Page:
HARRISBURG, Pa. (WHTM) — Midstate municipalities must comply with federal regulations to help lower the number of pollutants that are going into waterways.
The Chesapeake Bay watershed covers more than 64,000 square miles and six states, including Pennsylvania.
Midstate municipalities must comply with the National Pollutant Discharge Elimination System that is monitored by the U.S. Environmental Protection Agency.
A lot of communities have funded small projects, such as planting trees and building retaining walls, but now municipalities that don’t have the money must come up with millions to make the necessary improvements, and they’re asking taxpayers to foot the bill.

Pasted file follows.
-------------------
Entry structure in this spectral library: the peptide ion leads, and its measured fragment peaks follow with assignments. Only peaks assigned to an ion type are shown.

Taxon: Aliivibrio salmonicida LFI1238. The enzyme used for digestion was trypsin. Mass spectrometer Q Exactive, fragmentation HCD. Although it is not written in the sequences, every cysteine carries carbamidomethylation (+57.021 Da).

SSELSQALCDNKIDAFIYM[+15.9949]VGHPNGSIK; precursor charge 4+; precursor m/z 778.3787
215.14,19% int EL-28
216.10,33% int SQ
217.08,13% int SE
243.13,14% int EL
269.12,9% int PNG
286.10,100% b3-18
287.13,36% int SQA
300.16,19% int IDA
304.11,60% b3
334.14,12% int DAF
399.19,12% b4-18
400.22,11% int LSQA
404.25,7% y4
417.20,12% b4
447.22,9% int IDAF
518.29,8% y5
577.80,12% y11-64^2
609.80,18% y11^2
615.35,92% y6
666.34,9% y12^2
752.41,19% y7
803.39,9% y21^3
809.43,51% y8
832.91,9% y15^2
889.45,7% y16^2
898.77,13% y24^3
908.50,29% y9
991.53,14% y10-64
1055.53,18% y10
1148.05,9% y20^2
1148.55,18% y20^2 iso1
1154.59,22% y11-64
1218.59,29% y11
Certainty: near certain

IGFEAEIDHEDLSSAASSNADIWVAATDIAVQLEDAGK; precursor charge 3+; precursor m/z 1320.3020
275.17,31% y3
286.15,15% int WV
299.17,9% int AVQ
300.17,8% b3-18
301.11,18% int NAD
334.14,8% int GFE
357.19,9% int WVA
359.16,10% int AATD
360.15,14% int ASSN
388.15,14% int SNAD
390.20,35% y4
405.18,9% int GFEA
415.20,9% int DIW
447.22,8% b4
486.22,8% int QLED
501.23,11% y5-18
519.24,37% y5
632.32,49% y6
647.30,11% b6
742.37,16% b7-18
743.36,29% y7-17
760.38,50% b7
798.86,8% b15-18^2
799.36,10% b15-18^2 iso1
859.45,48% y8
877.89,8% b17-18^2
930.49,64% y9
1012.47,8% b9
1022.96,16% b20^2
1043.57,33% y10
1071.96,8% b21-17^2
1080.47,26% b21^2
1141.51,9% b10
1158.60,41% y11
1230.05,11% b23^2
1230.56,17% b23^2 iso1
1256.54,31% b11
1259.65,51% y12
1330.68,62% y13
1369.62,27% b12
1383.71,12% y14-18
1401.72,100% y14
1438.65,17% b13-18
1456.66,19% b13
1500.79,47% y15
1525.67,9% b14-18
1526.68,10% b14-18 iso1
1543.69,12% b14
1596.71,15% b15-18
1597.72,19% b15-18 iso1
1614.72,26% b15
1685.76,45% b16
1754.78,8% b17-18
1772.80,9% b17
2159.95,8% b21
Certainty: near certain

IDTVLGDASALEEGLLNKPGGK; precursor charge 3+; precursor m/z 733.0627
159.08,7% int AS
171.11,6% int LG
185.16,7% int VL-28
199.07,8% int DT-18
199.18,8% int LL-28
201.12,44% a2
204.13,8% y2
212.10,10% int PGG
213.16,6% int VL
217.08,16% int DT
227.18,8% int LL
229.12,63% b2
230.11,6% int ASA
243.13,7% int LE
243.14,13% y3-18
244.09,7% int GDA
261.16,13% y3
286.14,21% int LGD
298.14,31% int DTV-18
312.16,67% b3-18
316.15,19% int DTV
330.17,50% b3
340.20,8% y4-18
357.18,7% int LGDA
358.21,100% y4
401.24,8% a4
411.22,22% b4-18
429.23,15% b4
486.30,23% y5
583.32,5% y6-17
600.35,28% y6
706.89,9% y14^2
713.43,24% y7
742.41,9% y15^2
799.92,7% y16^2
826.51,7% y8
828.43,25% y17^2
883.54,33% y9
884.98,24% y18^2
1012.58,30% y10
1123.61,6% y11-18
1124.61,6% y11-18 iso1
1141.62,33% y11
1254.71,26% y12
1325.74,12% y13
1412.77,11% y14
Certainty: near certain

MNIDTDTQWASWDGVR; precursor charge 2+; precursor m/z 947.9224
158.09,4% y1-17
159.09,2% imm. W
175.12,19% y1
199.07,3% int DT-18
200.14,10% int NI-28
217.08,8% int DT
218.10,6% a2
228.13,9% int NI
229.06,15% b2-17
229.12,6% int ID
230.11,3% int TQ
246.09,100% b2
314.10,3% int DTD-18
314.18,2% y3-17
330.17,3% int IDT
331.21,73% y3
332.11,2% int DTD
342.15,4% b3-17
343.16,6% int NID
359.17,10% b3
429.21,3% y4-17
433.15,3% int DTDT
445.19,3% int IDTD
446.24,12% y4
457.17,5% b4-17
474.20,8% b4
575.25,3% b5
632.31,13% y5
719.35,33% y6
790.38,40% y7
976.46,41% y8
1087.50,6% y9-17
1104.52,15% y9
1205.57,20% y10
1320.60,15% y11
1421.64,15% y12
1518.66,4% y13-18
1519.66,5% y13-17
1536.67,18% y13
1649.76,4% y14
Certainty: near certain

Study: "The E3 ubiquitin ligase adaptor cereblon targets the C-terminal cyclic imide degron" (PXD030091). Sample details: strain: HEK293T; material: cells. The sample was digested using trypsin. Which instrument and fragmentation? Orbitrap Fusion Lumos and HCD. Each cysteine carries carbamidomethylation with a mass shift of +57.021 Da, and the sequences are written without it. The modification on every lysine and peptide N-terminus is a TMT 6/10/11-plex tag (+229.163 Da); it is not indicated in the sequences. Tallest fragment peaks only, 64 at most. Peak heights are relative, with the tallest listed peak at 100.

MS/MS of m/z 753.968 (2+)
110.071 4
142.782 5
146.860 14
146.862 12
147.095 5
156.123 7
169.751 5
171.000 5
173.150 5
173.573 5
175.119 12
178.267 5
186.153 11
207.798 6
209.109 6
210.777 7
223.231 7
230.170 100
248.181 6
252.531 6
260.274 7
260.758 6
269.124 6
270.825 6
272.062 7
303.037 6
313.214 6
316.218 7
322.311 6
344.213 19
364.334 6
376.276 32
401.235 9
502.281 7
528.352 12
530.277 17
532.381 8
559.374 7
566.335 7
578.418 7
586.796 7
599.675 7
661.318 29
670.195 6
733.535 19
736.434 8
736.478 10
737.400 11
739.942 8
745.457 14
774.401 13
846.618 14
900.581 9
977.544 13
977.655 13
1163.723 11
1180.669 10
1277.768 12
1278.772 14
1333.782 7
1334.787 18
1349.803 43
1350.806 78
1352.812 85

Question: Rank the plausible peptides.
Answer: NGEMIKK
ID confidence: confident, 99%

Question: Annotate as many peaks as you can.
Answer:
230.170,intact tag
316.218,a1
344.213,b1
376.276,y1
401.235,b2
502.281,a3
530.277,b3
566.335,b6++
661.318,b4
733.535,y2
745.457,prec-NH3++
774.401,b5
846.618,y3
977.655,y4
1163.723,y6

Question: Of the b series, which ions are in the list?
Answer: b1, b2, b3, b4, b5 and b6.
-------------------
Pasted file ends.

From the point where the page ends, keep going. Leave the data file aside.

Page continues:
Swatara Township was fined in 2010 for not meeting stormwater management regulations. The township notified residents last year that they would be charging a $60 stormwater fee beginning in 2018 to help pay for upgrades and improvements to the stormwater management effort.
Residents have the option to make quarterly payments. Some commercial and industrial facilities could be charged more based on an impervious surface calculation.
Tom Connolly is the president of the Swatara Township Board of Commissioners. He says the township is on the low end of stormwater fees in the region.
“No one wants to have to pay an additional fee,” Connolly said, “but it is our runoff upstream that is causing problems downstream.”
Swatara residents should contact the sewer authority with questions or concerns.